More Love for Krogzilla

Thanks for all the comments on YouTube and Krogzilla’s Facebook Page. I’m very happy to report that USATODAY.com picked the series last week as one of their favorites on the web!

And if you ever need a sea monster fix, please visit the Facebook page. I’ve just posted a ton of FAN ART, some Behind the Scenes pics and early Design Sketches. And as always, Krogzilla has stuff to say on Twitter.

Viva la season two!


10 Responses to “More Love for Krogzilla”

  • Jeremiah Says:

    How’s Frog and Toad coming along?

  • Jeremiah Says:

    I’m working on the Wikipedia page for Hoodwinked! and was wondering if you could answer a few questions about specific aspects of the film’s production.

    1. IMDB lists both Kanbar Entertainment and Kanbar Animation as production companies for the film. What is the difference between these two?

    2. One source I have found states that twenty animators who had previously worked at ImagineAsia were hired to work at Digital Eyecandy. Since the source made no mention of other animators working at Digital Eyecandy, I had assumed that these twenty were the only ones. I just recently discovered another source though, that states sixty animators worked at Digital Eyecandy. It is easy to infer that twenty of Digital Eyecandy’s animators had previously worked at ImagineAsia and fourty did not, but I was just hoping you could confirm that neither source is inaccurate.

    3. I have read that all of the film’s lighting and compositing was done at Prana Studios, but I have also found resumes of animators saying that they did lighting and compositing at Digital Eyecandy. Could you clear this up?

    4. Since well before I began working on the page, Wikipedia has listed Narfia Entertainment Group as a studio that was involved with the film. No further information is provided though, and I have been unable to locate any sources that mention this studio. Was this a real studio that was involved with Hoodwinked in some way or is this simply misinformation that was added to the page?

  • Cory Says:

    Jeremiah,

    Thanks for your work on the Wiki page… I’ll answer to the best of my knowledge!

    1. Don’t know the difference. They probably changed it for business reasons. I have very little dealings with Kanbar.

    2. Animators came and went over the three years we made “Hoodwinked” at Digital Eyecandy. Many of those animators came from other studios. I have no idea which. At times we had 30 artists working for us, other times we had 50. A production expands and contracts according to what phase of the project we are on.

    3. Prana did in fact come in and re-light and re-render our entire film. They fixed a ton of shots and technical problems at the last minute and basically saved the film. I am guessing that artists working in Manila generated 30 or 40 of the 1350 finished color shots that appear in the film.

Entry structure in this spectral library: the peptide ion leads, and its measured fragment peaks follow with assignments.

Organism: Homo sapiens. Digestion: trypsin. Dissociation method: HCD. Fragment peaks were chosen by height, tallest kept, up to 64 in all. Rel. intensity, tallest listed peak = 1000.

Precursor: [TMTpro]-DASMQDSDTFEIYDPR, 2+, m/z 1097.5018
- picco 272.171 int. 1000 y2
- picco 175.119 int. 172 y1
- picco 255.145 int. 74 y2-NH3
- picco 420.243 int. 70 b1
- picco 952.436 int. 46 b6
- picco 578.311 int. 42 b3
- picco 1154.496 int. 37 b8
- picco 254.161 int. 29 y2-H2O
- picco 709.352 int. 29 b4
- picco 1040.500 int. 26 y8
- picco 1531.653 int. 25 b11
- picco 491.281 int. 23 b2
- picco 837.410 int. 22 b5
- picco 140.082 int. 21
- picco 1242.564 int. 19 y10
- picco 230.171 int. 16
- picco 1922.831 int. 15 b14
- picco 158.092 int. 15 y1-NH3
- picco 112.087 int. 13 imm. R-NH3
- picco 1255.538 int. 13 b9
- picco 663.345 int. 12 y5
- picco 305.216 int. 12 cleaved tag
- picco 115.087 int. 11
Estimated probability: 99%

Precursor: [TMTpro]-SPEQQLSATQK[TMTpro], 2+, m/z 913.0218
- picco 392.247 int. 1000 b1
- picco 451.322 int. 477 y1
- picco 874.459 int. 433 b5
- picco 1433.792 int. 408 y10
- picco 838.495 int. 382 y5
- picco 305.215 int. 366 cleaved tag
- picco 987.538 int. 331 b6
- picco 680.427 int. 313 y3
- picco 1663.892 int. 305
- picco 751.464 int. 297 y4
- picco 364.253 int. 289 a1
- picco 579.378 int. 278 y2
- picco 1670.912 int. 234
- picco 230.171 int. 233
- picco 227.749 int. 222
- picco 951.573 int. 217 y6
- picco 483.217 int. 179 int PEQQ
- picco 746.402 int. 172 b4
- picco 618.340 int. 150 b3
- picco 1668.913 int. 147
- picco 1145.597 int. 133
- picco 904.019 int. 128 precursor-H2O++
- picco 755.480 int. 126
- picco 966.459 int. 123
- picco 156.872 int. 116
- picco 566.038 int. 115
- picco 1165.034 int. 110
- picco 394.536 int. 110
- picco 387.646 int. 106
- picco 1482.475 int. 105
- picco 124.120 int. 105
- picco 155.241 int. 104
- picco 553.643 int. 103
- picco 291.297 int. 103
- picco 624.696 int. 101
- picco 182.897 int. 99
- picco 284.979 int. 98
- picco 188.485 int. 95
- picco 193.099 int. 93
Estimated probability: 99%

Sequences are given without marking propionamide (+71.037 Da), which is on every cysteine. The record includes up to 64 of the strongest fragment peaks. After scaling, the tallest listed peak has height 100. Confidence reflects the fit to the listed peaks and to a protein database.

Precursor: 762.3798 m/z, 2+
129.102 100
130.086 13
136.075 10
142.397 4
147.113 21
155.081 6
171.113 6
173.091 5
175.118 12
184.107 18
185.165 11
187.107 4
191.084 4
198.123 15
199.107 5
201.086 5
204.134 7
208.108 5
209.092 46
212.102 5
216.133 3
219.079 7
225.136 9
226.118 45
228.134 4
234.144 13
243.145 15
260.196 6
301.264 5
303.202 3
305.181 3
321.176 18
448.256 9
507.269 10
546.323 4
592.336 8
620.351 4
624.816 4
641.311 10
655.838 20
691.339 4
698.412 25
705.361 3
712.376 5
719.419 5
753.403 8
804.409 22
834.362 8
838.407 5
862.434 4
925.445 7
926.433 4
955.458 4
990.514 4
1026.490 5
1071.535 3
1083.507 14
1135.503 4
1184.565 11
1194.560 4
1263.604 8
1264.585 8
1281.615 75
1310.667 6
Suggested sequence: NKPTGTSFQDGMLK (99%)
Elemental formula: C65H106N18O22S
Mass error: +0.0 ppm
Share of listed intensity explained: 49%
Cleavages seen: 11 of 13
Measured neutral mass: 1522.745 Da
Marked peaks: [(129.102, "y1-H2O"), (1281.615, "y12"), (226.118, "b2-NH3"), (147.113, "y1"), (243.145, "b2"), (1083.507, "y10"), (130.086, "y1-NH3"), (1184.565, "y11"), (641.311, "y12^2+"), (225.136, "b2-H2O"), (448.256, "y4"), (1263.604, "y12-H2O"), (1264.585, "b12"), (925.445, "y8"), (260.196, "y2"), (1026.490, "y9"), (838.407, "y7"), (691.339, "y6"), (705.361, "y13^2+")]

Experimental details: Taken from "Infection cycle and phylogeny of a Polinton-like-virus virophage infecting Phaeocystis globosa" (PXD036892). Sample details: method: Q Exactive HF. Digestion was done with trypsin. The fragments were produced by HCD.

4. I’ve never heard of Narfia Entertainment. No one by that name helped make the film. It might be part of a group that distributed or looped the movie in a foreign country.

    Hope this helps.

    Cory

  • Jeremiah Says:

    Thanks a ton! Sorry I have to be so specific, but just to be clear, were there ever 60 animators at Digital Eyecandy or was 50 the maximum that you ever had?

    My understanding of the animation process is very poor (I don’t even know what compositing and rendering are. Are they the same thing?) so I’m not sure if I fully understand your answer for #3. Are you saying that some lighting, compositing, and rendering was indeed done at Digital Eyecandy, but most of it was redone by Prana?

    • Cory Says:

      Not sure what the exact number of animators was during production. 60 might be right. It was five years ago.

      Compositing is the process of placing all elements in the same shot (characters, backgrounds, effects). Rendering is simply getting the computers to output all the pixels into one image that you see in the movie, which has to be done over many hours for each single frame.

      Yes, most of the finishing of the movie was done by Prana.

  • Jeremiah Says:

    If you have the time, I just have one last question. I have read that it was Kanbar who proposed making a fairy tale parody type film and that it was your brother Todd who came up with the idea of telling the story as a police investigation with a similar structure as Rashomon, but whose idea was it to use Little Red Riding Hood as the primary fairy tale? Did Todd come up with both Little Red Riding Hood and the Rashomon angle simultaneously or had one or both of you already determined that the film would be centered on Little Red Riding Hood?

    • Cory Says:

      I’d credit Todd with the whole concept — Red Riding Hood told as a non-linear crime story.
      Kanbar’s only contribution was that he wanted to re-tell a known story that had built in “pre-awareness” to insure its success. We came up with everything else.

  • Jeremiah Says:

    Great! Thanks again. I really appreciate your willingness to answer all of my questions.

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